The number of Americans not participating in the labor force hit a record 95,102,000 in December 2016, according to the latest numbers released by the Bureau of Labor Statistics.
Last month, the number exceeded 95 million for the first time, with 95,084,000 Americans not participating.
The bureau counts those not in the labor force as people who do not have a job and did not actively seek one in the past four weeks.
The labor force participation rate, which is the percentage of the population that has a job or actively looked for one in the past month, increased from 62.6 percent in November to 62.7 percent in December.
The unemployment rate for all Americans increased from 4.6 percent in November to 4.7 percent in December. This measure does not account for those individuals who have dropped out of the labor force and simply measures the percentage of those who did not have a job but actively sought one over the month.
The "real" unemployment rate, otherwise known as the U-6 measure, was 9.2 percent in December.
Democrats such as Sen. Bernie Sanders (I., Vt.) and Federal Reserve chair Janet Yellen have said this measure accounts for discouraged workers and those working part time instead of full time for economic reasons and is more representative of the labor market.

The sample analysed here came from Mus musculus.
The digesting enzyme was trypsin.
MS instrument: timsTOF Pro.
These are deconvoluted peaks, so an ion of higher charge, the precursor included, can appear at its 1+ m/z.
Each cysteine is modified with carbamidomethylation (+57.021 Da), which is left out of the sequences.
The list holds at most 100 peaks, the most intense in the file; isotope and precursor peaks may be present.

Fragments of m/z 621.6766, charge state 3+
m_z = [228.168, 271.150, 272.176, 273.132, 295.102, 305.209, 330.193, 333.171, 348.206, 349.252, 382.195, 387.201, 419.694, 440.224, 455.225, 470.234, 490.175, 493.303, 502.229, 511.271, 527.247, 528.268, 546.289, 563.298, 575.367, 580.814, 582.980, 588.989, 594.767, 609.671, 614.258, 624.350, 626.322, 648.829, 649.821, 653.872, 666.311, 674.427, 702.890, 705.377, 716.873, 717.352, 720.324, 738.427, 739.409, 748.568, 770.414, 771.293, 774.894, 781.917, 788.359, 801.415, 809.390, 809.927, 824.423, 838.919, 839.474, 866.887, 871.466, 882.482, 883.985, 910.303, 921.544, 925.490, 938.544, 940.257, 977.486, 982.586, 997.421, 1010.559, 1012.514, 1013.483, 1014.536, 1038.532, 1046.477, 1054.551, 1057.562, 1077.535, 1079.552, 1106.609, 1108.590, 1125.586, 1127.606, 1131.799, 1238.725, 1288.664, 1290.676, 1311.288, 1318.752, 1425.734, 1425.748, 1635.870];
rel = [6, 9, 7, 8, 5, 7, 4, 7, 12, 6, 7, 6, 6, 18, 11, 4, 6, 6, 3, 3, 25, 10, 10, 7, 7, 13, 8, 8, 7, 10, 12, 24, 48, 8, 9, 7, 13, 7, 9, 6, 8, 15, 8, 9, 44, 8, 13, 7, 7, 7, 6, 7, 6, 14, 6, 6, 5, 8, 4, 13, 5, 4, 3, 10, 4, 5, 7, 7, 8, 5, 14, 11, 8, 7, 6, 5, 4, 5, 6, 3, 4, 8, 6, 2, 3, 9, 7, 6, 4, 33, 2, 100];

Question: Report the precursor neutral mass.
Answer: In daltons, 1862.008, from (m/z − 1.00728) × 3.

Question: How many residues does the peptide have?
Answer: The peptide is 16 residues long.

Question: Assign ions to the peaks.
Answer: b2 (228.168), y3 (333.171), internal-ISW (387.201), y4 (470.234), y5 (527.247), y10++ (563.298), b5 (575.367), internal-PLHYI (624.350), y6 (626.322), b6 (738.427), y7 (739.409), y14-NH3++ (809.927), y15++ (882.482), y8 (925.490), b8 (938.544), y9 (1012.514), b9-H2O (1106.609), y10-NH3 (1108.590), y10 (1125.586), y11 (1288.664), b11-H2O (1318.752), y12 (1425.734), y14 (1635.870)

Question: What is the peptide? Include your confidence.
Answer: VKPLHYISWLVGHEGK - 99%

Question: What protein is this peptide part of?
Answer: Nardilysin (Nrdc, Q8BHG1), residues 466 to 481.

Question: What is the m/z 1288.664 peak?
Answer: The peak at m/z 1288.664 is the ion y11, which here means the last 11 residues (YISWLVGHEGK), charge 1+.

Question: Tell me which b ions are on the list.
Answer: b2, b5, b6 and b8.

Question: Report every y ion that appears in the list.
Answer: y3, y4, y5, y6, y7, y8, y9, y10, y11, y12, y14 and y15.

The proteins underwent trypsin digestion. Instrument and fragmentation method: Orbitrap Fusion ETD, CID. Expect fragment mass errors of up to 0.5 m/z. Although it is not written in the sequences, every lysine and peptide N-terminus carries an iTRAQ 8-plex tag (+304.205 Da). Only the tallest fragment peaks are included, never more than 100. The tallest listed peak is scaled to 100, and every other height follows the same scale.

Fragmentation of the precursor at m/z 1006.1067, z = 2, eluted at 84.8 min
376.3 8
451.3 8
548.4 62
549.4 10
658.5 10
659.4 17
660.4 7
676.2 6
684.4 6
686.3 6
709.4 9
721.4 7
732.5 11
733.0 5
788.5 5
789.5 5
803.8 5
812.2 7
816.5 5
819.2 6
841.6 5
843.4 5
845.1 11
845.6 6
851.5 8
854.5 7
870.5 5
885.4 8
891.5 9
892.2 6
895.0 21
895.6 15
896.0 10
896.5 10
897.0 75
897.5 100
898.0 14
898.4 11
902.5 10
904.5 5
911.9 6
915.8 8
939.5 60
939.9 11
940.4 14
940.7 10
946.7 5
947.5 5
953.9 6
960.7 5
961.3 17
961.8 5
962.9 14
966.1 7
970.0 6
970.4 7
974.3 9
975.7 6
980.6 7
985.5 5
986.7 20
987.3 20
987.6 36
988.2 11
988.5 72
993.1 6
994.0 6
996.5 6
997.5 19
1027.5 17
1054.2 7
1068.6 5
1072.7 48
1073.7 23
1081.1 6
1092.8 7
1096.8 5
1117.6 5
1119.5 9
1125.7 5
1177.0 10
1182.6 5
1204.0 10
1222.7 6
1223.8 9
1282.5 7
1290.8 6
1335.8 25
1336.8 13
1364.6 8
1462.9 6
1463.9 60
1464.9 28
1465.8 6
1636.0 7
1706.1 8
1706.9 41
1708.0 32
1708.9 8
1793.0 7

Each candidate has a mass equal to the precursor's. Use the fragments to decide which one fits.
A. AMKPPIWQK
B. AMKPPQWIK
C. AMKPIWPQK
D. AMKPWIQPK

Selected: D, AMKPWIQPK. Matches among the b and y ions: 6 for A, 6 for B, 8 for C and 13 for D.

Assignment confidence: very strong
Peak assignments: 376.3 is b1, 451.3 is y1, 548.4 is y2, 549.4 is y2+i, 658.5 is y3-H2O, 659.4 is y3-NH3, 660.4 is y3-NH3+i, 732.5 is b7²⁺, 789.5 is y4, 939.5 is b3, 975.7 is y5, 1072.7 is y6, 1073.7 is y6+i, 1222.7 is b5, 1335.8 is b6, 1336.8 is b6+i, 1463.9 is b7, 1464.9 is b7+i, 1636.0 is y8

There were 5,598,000 Americans working part-time in December who would rather have a full-time job but cited economic reasons for not having such employment.
According to the bureau, involuntary part-time workers are "persons who indicated that they would like to work full time but were working part time (1 to 34 hours) because of an economic reason, such as their hours were cut back or they were unable to find full-time jobs."
The National Federation of Independent Businesses evaluates trends data and conducts surveys of small-business owners and members to see how businesses are operating in the economy. They found that 16 percent of small firms say they plan to create new jobs and there was a slight gain of 0.01 average workers per firm.
"With promises of lower taxes and less regulation, small business owners are becoming more enthusiastic about investing in their business," said NFIB Chief Economist William Dunkelberg. "The labor market is tightening, however, which makes it more difficult for employers to find qualified workers. Until the employment participation rate increases with more people trying to reenter the workforce, that will be a short-term challenge for small businesses."
"After years of ball-and-chain regulations, high taxes, and spiraling health insurance costs, small business owners are seeing a light at the end of the tunnel," said NFIB President and CEO Juanita Duggan. "President-elect Trump has staked out policies that small business owners favor, and he has backed them up with impressive cabinet nominations."